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Large Format Cinema vs Super 35 | Which Sensor Size Is Best?

Large Format Cinema vs Super 35 | Which Sensor Size Is Best?

By Matthew Fresolone | August 8th, 2022

Large format cinema has been around for decades, but it’s become more widespread since the Digital Revolution hit Hollywood. Large format shooting began accelerating in the early 2000s, when DSLRs became full-frame capable—and the trend has only strengthened since.

At this point, Super 35 and large format have become the standards of the film industry.


There is no strict definition, but large format sensors are generally considered larger than full-frame, which is 36x24mm. In practicable terms, most cinematographers consider all sensors larger than Super35 to be large format capable. Examples of large formats include 70mm, 65mm, Imax; and past formats like Cinerama and Vistavision.

There are plenty of digital cameras capable of shooting large format in 2022, such as: Attachments include:


In terms of hard technical capabilities, large format can do more than its Super 35 counterpart. The question, however, is if the extra capabilities are worth the budget hike.

Large format sensors shoot more pixels than Super 35, giving you a higher resolution image than a Super 35 sensor would produce. This change means larger images, which mean more detail. Larger pixel count also gives you more leeway to reframe compositions or stabilize the image in postproduction.

Large format sensors also produce less noise within the image because the sensor has a larger number of photosites.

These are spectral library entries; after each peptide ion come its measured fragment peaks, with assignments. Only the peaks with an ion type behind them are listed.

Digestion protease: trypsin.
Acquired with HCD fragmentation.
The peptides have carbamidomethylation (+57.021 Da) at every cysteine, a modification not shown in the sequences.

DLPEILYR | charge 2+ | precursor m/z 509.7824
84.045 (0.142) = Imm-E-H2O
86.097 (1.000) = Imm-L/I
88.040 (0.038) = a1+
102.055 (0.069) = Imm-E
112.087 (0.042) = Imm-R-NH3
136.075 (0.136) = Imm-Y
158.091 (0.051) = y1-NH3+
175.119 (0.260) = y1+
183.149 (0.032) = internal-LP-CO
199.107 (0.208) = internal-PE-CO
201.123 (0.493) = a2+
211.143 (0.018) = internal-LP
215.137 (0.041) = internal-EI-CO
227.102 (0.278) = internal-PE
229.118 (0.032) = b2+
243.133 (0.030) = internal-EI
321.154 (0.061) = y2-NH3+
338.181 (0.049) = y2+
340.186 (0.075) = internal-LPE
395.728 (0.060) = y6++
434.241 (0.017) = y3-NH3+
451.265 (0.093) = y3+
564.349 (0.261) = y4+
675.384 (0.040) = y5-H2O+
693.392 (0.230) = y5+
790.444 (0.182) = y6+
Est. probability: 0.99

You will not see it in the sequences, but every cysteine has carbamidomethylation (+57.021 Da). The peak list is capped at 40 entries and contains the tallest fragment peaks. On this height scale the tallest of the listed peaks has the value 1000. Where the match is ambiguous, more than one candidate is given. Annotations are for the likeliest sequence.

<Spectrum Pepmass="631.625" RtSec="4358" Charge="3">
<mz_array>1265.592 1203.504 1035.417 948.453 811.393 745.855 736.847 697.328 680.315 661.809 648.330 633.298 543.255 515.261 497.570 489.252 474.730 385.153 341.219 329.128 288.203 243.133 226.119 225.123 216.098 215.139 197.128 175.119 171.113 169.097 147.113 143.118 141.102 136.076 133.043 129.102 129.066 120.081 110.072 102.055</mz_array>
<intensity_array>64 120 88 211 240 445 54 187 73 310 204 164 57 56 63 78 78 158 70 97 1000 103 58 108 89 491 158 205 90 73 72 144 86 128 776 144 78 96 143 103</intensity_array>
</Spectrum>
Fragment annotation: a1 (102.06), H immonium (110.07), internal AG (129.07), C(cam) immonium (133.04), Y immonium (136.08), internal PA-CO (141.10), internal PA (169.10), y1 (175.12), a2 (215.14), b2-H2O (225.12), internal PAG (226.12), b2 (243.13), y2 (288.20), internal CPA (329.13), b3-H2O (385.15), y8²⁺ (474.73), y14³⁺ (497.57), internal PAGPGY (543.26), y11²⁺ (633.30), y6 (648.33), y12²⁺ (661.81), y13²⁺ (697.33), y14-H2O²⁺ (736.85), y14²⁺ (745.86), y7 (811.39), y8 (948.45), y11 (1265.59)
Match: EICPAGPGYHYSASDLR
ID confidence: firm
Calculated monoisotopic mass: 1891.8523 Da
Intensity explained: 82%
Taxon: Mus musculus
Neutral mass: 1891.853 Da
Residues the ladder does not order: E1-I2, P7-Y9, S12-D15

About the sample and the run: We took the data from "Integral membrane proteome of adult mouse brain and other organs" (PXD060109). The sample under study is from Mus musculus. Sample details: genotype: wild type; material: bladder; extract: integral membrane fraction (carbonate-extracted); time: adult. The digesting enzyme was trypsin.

It’s often said that large format sensors produce a smaller depth of field, but this is a misconception. When sensor size increase, the same cinema lens will produce a slightly wider angle of view. In order to maintain the same relative size of a framed subject after upping the sensor size, a cinematographer will have to get close to the subject or increase the focal length, both of which lead to a smaller depth of field.

In the video below, DP Mark Bone tests the effects of sensor size on a lens' angle of view. Watch below to see how DPs should anticipate framing challenges when choosing between large format and Super 35:  


Shooting with large format is significantly more expensive than shooting Super 35. This is the most straightforward advantage to choosing S35, as your selection of compatible camera systems and cinema lenses are vastly expanded, with generally lower rental rates. Large format cinema lenses especially can be expensive. Similarly, shooting large format could require more time on set and a higher post-production budget, since larger resolution means more data to be handled.

Popular Super35 camera systems include:

Beyond the simple cost comparison, there are the limitations that come with shooting drastically larger images. There is also the consideration that some lenses cannot cover large formats. For example, a Super-35 lens can perfectly cover a Super-35 sensor, but when tried out a large format sensor, it will most likely be unable to cover the image circle. Mismatching lenses and sensors lead to black circles fringing the image or extreme cropping.

Similarly, another downside of large format sensors is that it is more difficult to use vintage lenses. This is because vintage lenses have smaller image circles and are more likely to be compatible with only Super 35 sensors.


Large format cinema is an astounding achievement. A project shot on large format is entirely different than one in Super35. Whether you shoot on S35 or LF is a consequential decision that needs to be approached both from the artistic perspective and from a separate, budgetary mindset.

Whether you're shooting Super35 or Large Format, cinema camera systems usually cost tens of thousands of dollars. If you plan on shooting S35 or LF, cameras are most cost-effective if rented on a per-project basis.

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